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St. Peter's Continues It Tradition Of The Pumpkin Patch

October 1, 2011 by Special To The ...

St. Peter’s Episcopal Church, located at 59 Main Street, Cheshire, CT, will be hosting its 6th annual Pumpkin Patch beginning on Oct. 7, at 5 p.m. All are welcome to help unload the pumpkins or be the first to choose their Halloween Jack O’lantern fresh off the truck.
The pumpkins sold at St. Peter’s are provided free of charge by Pumpkins USA, a company based in New Mexico. The pumpkins are raised on land leased from Navajo Agricultural Products Industry (NAPI) and are grown on a Navajo reservation, providing income and employment opportunities for Native Americans.
The pumpkins are provided as a risk free fundraiser by Pumpkins USA, and a percentage of the sales are provided back to the company for re-investment in the program. The remaining profits are donated to charity by St. Peter’s Outreach Team. In the 5 years which St. Peter’s has held the Pumpkin Patch, over $10,000 has been donated to numerous non profits such as: Episcopal Relief and Development, The Red Cross, ASPCA, Habitat for Humanity, Loaves and Fishes Food Pantry, and St. Jude’s Children’s Hospital. In addition, proceeds have been used to send care packs to our troops overseas.
This year St Peter’s is partnering the with the Best Buddies program in Cheshire to run the Pumpkin Patch. Best Buddies is a non-profit organization dedicated to helping students with intellectual and developmental disabilities. Students in the Best Buddies program are paired with other students to establish one-to-one friendships, and work alongside their peers without disabilities. The coordinators of the Best Buddies program, along with the parents and teen partners, will help to staff this years Pumpkin Patch, managing the patch and sales.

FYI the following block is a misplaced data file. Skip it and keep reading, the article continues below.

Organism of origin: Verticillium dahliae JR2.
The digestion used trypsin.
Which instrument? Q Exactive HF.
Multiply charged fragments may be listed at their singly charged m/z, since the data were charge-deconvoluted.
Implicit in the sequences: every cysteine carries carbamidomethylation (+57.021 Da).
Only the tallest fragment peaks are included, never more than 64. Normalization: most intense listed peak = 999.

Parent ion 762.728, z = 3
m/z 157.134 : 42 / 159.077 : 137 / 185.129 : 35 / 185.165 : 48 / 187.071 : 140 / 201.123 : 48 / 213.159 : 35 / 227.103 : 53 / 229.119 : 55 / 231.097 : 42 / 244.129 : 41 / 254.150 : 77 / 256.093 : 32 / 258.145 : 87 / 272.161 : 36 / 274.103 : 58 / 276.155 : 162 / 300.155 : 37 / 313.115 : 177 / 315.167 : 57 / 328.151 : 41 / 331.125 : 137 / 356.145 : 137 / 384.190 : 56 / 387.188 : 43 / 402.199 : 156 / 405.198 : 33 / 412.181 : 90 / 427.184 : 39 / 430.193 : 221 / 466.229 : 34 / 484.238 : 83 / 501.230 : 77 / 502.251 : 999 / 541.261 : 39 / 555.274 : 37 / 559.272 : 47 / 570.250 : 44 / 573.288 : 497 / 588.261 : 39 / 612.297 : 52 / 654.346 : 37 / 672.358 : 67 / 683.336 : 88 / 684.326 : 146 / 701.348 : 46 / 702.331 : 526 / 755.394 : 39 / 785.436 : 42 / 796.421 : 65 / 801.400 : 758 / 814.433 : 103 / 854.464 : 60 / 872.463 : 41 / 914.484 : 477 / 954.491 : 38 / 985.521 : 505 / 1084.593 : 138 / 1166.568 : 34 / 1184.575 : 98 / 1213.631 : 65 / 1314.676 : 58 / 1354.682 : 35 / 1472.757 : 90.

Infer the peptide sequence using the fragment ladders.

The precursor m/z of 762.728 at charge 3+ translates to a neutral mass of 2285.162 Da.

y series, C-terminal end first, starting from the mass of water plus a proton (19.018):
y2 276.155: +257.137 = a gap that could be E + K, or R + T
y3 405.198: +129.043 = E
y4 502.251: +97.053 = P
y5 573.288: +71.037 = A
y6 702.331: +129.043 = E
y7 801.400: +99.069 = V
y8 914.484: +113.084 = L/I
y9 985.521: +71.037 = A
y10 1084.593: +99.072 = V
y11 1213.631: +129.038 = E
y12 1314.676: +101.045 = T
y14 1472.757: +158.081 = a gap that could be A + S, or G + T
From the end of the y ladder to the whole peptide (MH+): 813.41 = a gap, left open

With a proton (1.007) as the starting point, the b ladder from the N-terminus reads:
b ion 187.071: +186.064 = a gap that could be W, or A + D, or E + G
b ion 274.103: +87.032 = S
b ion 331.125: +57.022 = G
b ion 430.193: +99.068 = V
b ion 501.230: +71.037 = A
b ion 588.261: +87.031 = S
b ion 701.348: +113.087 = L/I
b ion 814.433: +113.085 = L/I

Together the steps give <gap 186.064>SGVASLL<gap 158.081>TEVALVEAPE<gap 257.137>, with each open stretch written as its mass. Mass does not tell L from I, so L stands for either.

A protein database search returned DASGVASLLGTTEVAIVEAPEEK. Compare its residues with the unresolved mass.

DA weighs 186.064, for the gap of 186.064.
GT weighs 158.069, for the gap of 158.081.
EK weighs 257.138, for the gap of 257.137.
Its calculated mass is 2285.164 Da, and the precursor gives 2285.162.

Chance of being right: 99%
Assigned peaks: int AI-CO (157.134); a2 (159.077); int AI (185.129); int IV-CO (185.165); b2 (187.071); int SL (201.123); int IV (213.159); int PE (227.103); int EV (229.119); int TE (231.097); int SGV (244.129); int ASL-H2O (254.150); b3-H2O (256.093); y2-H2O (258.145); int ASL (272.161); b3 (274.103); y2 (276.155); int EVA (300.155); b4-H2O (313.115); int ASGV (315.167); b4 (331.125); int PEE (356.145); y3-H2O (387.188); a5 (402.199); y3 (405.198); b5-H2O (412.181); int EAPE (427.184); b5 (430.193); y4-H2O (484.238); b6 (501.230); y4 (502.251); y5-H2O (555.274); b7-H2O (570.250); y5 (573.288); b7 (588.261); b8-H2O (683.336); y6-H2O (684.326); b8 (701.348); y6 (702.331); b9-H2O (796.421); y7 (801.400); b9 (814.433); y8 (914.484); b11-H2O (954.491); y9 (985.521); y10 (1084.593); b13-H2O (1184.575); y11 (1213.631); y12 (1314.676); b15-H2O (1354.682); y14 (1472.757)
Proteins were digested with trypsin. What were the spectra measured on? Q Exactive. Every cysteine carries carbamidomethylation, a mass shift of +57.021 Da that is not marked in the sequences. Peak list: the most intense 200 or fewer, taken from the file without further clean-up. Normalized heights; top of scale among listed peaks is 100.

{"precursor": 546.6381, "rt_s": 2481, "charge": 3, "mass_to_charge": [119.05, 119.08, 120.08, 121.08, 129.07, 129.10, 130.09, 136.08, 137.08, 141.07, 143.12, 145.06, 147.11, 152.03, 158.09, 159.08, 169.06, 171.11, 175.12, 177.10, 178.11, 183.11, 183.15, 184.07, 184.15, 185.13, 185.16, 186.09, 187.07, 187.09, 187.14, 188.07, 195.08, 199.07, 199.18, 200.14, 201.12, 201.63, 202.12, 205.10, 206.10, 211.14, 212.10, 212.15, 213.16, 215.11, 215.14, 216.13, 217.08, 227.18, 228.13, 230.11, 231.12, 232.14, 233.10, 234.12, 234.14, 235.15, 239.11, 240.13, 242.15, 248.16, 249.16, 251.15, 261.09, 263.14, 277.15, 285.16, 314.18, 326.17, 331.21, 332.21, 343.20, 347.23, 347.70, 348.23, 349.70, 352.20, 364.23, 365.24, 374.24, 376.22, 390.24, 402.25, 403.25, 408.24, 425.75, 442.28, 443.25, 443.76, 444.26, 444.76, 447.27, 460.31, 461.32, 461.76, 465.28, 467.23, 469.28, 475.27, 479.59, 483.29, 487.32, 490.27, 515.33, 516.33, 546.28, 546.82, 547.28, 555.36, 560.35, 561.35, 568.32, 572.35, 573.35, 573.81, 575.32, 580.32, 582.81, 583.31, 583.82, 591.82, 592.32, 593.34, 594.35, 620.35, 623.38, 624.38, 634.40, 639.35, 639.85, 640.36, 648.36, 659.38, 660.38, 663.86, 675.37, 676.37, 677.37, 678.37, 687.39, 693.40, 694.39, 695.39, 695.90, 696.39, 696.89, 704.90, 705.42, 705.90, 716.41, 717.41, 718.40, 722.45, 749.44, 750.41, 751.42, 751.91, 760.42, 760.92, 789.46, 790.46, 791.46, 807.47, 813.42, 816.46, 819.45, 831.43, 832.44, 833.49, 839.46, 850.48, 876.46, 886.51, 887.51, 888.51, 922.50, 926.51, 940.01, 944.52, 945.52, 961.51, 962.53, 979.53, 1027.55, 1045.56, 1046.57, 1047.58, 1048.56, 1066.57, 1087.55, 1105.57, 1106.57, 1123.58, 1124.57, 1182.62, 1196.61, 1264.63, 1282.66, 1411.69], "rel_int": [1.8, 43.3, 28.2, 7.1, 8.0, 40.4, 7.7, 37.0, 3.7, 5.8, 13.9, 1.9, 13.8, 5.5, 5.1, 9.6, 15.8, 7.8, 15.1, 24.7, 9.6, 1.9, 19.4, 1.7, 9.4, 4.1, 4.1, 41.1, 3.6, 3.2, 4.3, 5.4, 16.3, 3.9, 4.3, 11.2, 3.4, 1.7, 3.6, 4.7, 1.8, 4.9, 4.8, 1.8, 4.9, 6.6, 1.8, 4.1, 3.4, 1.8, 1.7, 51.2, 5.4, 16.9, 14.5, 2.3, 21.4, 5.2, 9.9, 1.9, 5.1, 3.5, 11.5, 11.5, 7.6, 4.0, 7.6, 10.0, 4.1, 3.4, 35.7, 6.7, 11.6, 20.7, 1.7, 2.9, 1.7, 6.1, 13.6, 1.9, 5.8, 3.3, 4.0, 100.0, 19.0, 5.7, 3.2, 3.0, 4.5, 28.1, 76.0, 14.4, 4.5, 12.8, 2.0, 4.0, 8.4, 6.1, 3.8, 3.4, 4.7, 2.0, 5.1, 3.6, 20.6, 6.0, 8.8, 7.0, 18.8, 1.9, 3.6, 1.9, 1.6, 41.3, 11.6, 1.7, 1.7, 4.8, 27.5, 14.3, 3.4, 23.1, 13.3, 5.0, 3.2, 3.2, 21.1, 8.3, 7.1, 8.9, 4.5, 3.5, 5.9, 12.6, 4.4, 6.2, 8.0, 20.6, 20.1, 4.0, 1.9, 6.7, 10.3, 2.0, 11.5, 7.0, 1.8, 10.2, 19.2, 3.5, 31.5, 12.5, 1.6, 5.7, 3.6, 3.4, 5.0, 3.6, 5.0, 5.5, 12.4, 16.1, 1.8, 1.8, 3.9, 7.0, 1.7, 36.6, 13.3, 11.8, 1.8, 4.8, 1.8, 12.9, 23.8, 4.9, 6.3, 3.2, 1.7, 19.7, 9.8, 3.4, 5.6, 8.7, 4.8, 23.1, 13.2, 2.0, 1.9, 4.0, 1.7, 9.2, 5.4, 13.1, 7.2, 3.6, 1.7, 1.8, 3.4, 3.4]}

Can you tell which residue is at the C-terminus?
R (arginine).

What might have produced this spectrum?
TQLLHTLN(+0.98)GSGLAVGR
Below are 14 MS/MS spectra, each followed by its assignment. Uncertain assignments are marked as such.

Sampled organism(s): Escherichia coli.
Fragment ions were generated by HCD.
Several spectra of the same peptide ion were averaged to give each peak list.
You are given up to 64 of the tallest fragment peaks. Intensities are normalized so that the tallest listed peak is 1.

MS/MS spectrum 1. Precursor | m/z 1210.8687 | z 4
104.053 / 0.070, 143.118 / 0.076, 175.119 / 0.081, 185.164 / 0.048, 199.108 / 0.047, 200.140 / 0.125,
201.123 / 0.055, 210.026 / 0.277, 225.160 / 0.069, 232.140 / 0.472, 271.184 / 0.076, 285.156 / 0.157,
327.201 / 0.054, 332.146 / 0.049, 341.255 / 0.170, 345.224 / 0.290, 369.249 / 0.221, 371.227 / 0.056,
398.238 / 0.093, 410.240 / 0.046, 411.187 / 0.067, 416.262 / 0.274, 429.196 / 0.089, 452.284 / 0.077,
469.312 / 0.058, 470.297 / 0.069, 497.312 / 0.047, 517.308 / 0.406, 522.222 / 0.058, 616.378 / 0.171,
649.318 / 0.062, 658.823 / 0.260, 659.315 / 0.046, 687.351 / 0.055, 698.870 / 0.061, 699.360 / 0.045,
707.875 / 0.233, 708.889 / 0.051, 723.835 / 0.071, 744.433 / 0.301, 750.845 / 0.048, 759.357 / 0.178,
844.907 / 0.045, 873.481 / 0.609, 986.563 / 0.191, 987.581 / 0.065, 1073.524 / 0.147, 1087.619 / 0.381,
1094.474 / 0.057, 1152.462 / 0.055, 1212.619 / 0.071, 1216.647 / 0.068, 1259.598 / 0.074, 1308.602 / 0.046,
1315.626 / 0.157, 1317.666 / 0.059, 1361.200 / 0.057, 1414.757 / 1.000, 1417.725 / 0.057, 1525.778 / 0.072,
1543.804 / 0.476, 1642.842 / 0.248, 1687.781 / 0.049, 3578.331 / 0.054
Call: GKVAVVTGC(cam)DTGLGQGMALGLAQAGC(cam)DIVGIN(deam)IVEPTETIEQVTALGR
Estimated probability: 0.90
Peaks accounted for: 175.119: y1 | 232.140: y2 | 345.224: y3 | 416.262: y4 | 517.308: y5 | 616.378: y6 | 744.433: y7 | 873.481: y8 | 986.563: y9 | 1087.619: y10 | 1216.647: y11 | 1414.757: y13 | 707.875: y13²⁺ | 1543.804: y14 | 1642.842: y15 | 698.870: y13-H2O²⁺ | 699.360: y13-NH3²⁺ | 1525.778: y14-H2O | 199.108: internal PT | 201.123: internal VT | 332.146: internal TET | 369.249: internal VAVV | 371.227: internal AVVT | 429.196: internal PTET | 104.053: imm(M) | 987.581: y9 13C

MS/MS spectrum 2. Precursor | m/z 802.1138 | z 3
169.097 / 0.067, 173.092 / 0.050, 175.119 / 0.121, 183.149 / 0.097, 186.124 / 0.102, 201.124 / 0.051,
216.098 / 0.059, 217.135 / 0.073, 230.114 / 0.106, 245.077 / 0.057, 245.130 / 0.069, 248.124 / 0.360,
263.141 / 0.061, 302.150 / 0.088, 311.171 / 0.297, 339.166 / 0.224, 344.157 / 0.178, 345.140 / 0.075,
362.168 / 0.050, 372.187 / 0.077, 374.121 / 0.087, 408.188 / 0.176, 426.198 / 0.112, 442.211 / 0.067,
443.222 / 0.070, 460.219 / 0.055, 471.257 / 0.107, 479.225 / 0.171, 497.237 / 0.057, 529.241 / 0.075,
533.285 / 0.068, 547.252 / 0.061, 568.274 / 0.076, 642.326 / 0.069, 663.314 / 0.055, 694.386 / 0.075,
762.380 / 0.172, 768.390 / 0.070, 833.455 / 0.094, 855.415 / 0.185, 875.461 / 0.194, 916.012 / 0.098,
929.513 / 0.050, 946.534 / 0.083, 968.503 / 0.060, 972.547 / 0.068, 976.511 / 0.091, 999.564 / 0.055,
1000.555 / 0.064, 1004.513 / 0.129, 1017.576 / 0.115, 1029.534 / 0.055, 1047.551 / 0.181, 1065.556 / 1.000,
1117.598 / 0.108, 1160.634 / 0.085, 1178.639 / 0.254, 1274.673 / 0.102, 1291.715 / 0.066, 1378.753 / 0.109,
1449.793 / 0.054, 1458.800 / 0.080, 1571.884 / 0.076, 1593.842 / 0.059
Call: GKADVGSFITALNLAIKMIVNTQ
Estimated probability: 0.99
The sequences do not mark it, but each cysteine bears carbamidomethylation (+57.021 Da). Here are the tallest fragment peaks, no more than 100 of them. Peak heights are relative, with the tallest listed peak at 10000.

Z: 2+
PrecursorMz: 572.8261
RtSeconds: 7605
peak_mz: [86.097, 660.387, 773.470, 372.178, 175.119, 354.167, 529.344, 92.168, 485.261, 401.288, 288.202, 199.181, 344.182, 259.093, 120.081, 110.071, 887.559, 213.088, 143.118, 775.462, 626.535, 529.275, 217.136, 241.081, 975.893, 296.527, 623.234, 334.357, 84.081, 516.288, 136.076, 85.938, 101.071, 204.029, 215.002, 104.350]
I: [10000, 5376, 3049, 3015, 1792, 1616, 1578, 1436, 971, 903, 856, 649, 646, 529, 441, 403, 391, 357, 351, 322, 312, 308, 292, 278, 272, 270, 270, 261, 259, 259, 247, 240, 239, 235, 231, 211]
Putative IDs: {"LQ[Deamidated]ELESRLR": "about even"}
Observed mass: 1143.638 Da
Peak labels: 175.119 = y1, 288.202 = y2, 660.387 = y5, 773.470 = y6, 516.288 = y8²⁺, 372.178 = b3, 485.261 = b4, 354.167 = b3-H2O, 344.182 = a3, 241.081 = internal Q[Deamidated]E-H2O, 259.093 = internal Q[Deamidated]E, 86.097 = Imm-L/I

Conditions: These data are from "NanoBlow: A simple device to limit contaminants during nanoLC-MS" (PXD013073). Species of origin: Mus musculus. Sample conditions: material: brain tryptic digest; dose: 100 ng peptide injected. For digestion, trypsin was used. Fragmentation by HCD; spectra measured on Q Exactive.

Also returning to volunteer in the Pumpkin Patch is the Rams on Demand program (formerly called the Cheshire Adult Transitional Program). This program also teaches intellectually challenged students life skills so they may lead independent lives.
The jack 0’lantern tradition comes from an ancient Irish myth. Stingy Jack was a scoundrel who played a number of tricks on the devil. When Jack finally dies legend has it that he was such an unsavory character that St. Peter would not allow him passage into heaven. Meanwhile, the devil, angered by the tricks Jack had played on him would not allow Jack into hell. He sent Jack off into the dark night with only a burning coal to light his path. Jack carved out a turnip and put the coal in it so it wouldn’t burn his hands. According to the myth, Jack has been roaming the Earth ever since, carrying his turnip lantern. The Irish began to refer to this ghostly figure as “Jack of the Lantern” and then simply as “Jack O’Lantern.” Europeans began to carve scary faces into turnips, potatoes and beets. They would place them in windows and doorways to frighten away the roaming ghost of Stingy Jack and other wandering spirits. When European immigrants came to America, they brought the Jack O’Lantern tradition with them. Here they quickly discovered what you already know; pumpkins make perfect Jack O’Lanterns!
St Peter’s Church is excited to see this old tradition recreated in a way that provides fun and meaningful opportunities for native Americans, the Best Buddies and Ram Programs; as well as the many other charities that benefit from the proceeds of our annual Pumpkin Patch. This is another example of tradition, collaboration and fun coming together to strengthen our communities.The hours of operation for the Pumpkin Patch this year will be: M-F 12-6; Sat 10-6; Sun 9-6. Pumpkins will be sold Oct. 7 to 31.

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